Genetics in Population Health Science: Strategies and Opportunities.
ABSTRACT Translational research is needed to leverage discoveries from the frontiers of genome science to improve public health. So far, public health researchers have largely ignored genetic discoveries, and geneticists have ignored important aspects of population health science. This mutual neglect should end. In this article, we discuss 3 areas where public health researchers can help to advance translation: (1) risk assessment: investigate genetic profiles as components in composite risk assessments; (2) targeted intervention: conduct life-course longitudinal studies to understand when genetic risks manifest in development and whether intervention during sensitive periods can have lasting effects; and (3) improved understanding of environmental causation: collaborate with geneticists on gene-environment interaction research. We illustrate with examples from our own research on obesity and smoking. (Am J Public Health. Published online ahead of print August 8, 2013: e1-e11. doi:10.2105/AJPH.2012.301139).
Full-textDOI: · Available from: Daniel W Belsky, Jun 21, 2015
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ABSTRACT: We conducted a developmental analysis of genetic moderation of the effect of the Fast Track intervention on adult externalizing psychopathology. The Fast Track intervention enrolled 891 children at high risk to develop externalizing behavior problems when they were in kindergarten. Half of the enrolled children were randomly assigned to receive 10 years of treatment, with a range of services and resources provided to the children and their families, and the other half to usual care (controls). We previously showed that the effect of the Fast Track intervention on participants' risk of externalizing psychopathology at age 25 years was moderated by a variant in the glucocorticoid receptor gene. Children who carried copies of the A allele of the single nucleotide polymorphism rs10482672 had the highest risk of externalizing psychopathology if they were in the control arm of the trial and the lowest risk of externalizing psychopathology if they were in the treatment arm. In this study, we test a developmental hypothesis about the origins of this for better and for worse Gene × Intervention interaction (G × I): that the observed G × I effect on adult psychopathology is mediated by the proximal impact of intervention on childhood externalizing problems and adolescent substance use and delinquency. We analyzed longitudinal data tracking the 270 European American children in the Fast Track randomized control trial with available genetic information (129 intervention children, 141 control group peers, 69% male) from kindergarten through age 25 years. Results show that the same pattern of for better and for worse susceptibility to intervention observed at the age 25 follow-up was evident already during childhood. At the elementary school follow-ups and at the middle/high school follow-ups, rs10482672 predicted better adjustment among children receiving the Fast Track intervention and worse adjustment among children in the control condition. In turn, these proximal G × I effects early in development mediated the ultimate G × I effect on externalizing psychopathology at age 25 years. We discuss the contribution of these findings to the growing literature on genetic susceptibility to environmental intervention.Development and Psychopathology 02/2015; 27(1):81-95. DOI:10.1017/S095457941400131X · 4.89 Impact Factor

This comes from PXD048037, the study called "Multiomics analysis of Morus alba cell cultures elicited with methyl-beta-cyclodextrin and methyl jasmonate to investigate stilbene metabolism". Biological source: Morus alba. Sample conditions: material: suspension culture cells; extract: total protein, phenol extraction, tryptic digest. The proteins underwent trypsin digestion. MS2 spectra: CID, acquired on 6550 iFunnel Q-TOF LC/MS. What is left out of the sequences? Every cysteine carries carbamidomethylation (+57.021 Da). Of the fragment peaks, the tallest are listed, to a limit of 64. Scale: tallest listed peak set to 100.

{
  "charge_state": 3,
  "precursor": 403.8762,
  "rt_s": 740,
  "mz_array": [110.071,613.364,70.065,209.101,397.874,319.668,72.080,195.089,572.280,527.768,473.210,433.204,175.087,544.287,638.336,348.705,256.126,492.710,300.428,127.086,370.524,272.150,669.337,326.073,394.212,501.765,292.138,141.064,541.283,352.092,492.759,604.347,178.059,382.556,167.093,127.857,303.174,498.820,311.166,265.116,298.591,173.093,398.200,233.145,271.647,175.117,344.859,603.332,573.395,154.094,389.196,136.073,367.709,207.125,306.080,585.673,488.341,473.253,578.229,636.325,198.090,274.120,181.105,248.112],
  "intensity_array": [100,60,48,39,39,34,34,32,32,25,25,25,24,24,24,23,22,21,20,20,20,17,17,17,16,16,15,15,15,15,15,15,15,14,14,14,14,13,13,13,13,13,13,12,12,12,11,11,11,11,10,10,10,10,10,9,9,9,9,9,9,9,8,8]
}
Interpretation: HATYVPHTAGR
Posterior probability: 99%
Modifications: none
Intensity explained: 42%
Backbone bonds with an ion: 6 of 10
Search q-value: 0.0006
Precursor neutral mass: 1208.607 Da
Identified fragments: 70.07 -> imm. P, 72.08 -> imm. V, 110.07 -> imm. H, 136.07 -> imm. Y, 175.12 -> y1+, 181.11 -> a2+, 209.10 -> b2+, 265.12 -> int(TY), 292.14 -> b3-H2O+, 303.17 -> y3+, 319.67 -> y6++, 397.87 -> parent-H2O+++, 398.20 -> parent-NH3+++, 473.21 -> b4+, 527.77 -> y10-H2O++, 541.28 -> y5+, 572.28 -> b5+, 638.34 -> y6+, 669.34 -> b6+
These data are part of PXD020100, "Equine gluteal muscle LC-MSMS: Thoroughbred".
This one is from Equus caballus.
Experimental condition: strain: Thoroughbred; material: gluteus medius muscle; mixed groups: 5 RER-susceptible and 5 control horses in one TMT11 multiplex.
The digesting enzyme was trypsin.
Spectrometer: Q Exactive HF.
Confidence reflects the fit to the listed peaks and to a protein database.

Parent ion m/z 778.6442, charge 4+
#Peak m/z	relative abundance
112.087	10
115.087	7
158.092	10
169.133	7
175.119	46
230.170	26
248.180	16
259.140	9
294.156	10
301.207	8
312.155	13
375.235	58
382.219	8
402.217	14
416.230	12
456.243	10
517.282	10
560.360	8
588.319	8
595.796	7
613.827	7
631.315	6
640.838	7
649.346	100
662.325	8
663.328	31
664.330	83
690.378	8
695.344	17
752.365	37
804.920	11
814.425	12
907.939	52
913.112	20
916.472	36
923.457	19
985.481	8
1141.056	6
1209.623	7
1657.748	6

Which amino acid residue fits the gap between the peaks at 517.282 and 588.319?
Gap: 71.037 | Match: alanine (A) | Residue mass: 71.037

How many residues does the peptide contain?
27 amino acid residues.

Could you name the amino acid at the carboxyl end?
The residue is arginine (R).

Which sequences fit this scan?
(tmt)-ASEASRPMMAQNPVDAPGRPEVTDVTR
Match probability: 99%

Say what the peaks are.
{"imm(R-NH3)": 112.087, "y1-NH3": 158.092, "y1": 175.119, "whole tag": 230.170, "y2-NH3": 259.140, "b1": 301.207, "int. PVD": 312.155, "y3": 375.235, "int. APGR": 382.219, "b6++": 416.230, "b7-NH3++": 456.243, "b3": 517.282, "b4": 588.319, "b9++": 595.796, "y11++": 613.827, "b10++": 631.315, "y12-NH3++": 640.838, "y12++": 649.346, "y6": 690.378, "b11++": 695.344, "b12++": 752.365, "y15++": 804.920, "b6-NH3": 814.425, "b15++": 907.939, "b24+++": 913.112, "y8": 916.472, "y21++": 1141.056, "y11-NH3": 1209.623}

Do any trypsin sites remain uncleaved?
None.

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ABSTRACT: Objective: To test transethnic replication of a genetic risk score for obesity in white and black young adults using a national sample with longitudinal data. Design and Methods: A prospective longitudinal study using the National Longitudinal Study of Adolescent Health Sibling Pairs (n = 1,303). Obesity phenotypes were measured from anthropometric assessments when study members were aged 18-26 and again when they were 24-32. Genetic risk scores were computed based on published genome-wide association study discoveries for obesity. Analyses tested genetic associations with body-mass index (BMI), waist-height ratio, obesity, and change in BMI over time. Results: White and black young adults with higher genetic risk scores had higher BMI and waist-height ratio and were more likely to be obese compared to lower genetic risk age-peers. Sibling analyses revealed that the genetic risk score was predictive of BMI net of risk factors shared by siblings. In white young adults only, higher genetic risk predicted increased risk of becoming obese during the study period. In black young adults, genetic risk scores constructed using loci identified in European and African American samples had similar predictive power. Conclusion: Cumulative information across the human genome can be used to characterize individual level risk for obesity. Measured genetic risk accounts for only a small amount of total variation in BMI among white and black young adults. Future research is needed to identify modifiable environmental exposures that amplify or mitigate genetic risk for elevated BMI.PLoS ONE 07/2014; 9(7):e101596. DOI:10.1371/journal.pone.0101596 · 3.53 Impact Factor
- 02/2014; 168(4). DOI:10.1001/jamapediatrics.2013.5291